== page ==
Remarks by Consul General David J. Ranz
June 30, 2022 | Mumbai
Good evening and thank you to everyone here for joining us to celebrate the birthday of the United States.
As many of you are aware, I am departing Mumbai in a few short weeks. I’m thrilled that for the first time in my tenure, we’re able to gather together on this important day to share stories, and get reacquainted. That in and of itself is worth celebrating!
Also, this speech is doing double duty, marking both our independence day and my farewell. So buckle up; it’s going to be a bit of a long ride.
I wish I could personally thank each and every one of you here tonight, but there are a couple of people who deserve special mention. It’s an honor to be joined by our Chargé d’Affaires Pat Lacina, who came from Delhi just to be with us tonight. I want to thank Pat for her steady leadership of the U.S. Mission in India and wise counsel during her time as Chargé.
I also want to thank BMC Commissioner Iqbal Singh Chahal for graciously agreeing to be our chief guest tonight. I do not think it is an exaggeration to say that Commissioner Chahal is one of the heroes of the Indian response to the COVID-19 pandemic. He has worked tirelessly and successfully to balance managing the health crisis with keeping one of the world’s largest cities running and functioning smoothly. During the darkest days of the pandemic, Commissioner Chahal and his staff provided tremendous support to my team. The demands on his time and resources have been unfathomable, and yet whenever I have called, he has answered the phone; and whatever the problem, he has solved it efficiently and effectively. His leadership was critical to saving countless lives. So please join me in expressing our profound appreciation tonight to Commissioner Chahal.
I also want to thank my wife Taly, who flew in yesterday from Islamabad to join us in saying goodbye. Taly has been my partner in this thirty-year (and counting) journey in the Foreign Service, a constant source of sage advice and support. While working full time for USAID, Taly enthusiastically volunteered to support the consular team in the evacuation of over 2,000 American citizens in April 2020; and throughout her time here, she tutored young Indian women in political science, taking advantage of that opportunity to educate herself about India’s rich constitutional traditions. Taly, thank you for your contributions to our community here in Mumbai, and for a lifetime of love and partnership.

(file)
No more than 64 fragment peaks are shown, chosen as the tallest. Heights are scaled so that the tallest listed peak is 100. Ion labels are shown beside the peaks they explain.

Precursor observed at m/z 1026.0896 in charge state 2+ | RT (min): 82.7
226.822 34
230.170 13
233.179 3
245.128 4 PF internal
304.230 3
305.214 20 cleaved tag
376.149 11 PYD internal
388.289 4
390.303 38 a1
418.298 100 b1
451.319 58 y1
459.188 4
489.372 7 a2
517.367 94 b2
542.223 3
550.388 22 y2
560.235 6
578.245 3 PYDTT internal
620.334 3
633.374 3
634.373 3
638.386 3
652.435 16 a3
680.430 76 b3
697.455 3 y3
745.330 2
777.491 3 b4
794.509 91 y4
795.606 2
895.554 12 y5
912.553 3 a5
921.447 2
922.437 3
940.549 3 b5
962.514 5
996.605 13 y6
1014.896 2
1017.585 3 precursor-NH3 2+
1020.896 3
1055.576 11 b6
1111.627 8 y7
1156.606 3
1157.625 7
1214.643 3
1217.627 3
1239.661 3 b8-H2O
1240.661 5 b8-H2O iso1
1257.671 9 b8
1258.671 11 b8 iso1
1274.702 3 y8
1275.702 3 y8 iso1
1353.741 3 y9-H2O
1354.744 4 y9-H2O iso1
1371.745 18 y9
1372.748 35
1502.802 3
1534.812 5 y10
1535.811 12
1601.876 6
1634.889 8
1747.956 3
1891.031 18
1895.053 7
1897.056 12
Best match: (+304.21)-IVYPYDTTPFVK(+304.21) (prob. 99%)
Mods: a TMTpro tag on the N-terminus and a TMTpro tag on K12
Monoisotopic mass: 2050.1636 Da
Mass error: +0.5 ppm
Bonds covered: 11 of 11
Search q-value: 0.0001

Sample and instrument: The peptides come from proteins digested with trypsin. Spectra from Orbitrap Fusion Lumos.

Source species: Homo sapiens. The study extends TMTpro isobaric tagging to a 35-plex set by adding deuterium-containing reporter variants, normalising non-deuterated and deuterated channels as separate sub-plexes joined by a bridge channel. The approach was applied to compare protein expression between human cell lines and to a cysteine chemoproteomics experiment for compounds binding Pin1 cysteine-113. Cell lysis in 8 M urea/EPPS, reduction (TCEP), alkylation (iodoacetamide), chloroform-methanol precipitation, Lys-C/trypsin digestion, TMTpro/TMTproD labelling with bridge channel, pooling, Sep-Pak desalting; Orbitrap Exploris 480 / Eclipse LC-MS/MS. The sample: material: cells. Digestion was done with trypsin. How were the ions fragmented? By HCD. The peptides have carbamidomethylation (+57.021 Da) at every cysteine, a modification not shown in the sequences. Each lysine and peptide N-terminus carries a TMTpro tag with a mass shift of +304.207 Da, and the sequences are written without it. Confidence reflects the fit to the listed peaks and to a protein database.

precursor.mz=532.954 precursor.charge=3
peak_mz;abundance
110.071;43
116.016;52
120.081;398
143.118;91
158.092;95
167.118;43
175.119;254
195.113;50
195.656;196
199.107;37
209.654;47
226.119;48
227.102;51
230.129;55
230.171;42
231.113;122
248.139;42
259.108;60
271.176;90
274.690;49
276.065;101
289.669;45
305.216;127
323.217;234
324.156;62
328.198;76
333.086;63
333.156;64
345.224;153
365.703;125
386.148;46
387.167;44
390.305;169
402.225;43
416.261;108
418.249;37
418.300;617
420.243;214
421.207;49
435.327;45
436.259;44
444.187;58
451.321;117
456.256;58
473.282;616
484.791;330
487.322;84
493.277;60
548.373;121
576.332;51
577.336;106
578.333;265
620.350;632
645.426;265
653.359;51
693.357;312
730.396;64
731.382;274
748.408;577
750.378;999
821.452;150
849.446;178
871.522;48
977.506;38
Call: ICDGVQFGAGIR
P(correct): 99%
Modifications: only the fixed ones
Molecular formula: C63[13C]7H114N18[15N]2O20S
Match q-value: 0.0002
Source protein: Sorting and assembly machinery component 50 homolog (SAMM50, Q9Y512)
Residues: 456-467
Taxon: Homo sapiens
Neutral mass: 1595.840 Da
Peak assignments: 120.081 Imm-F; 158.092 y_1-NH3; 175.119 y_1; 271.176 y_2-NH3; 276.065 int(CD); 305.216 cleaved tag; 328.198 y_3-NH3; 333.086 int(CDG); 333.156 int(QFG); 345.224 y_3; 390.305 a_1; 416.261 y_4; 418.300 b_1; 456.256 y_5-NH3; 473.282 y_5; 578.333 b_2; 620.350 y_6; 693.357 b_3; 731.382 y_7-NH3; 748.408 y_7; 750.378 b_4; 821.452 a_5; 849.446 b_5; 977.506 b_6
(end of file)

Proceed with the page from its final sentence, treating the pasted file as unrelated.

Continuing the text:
And I want to thank Yasmina Chergui, Kevin Barlow, and Matthew Jernstedt, who did a phenomenal job heading the consulate committee that made tonight possible. And so many others in the consulate, from the Regional Security Office to all our volunteers; it takes a team to put this kind of event together, and I’m blessed to have an outstanding one.
This year marks the 75th anniversary of U.S.-India diplomatic ties. As you look around the room tonight, you will see a variety of displays celebrating those 75 years together. And as I look at those photos, I see a couple of overarching themes—namely: diversity, shared values, and commitment to democracy.
When it gets down to the basics, these three things are what make our two democracies uniquely special, forming the basis of our partnership.
Of these, I would like to focus tonight on diversity. As I have often commented, I do not think it a coincidence that New York, my birthplace, and Mumbai, my adopted Indian home, are among the most diverse cities in the world; and among the most economically prosperous and culturally vibrant cities in the world. Our diversity is the source of our strength. India’s incredible diversity of people, religions, cultural and political traditions, food – all this and more – are what make this country such an amazing, dynamic place.
For our part, diversity in America begins with our people. We are a nation of immigrants. With the exception of native Americans, every one of us comes from somewhere else, if not personally, then through our ancestors. Just within our own consulate community, while each of our diplomats are American citizens, many of us are also first-generation immigrants hailing from countries around the world, including Korea, China, Ethiopia, Morocco, Bulgaria, Jordan, as well as India. And this list would be much longer if we included the first-generation immigrant family members among us, include Taly. Their disparate faces are the face of America.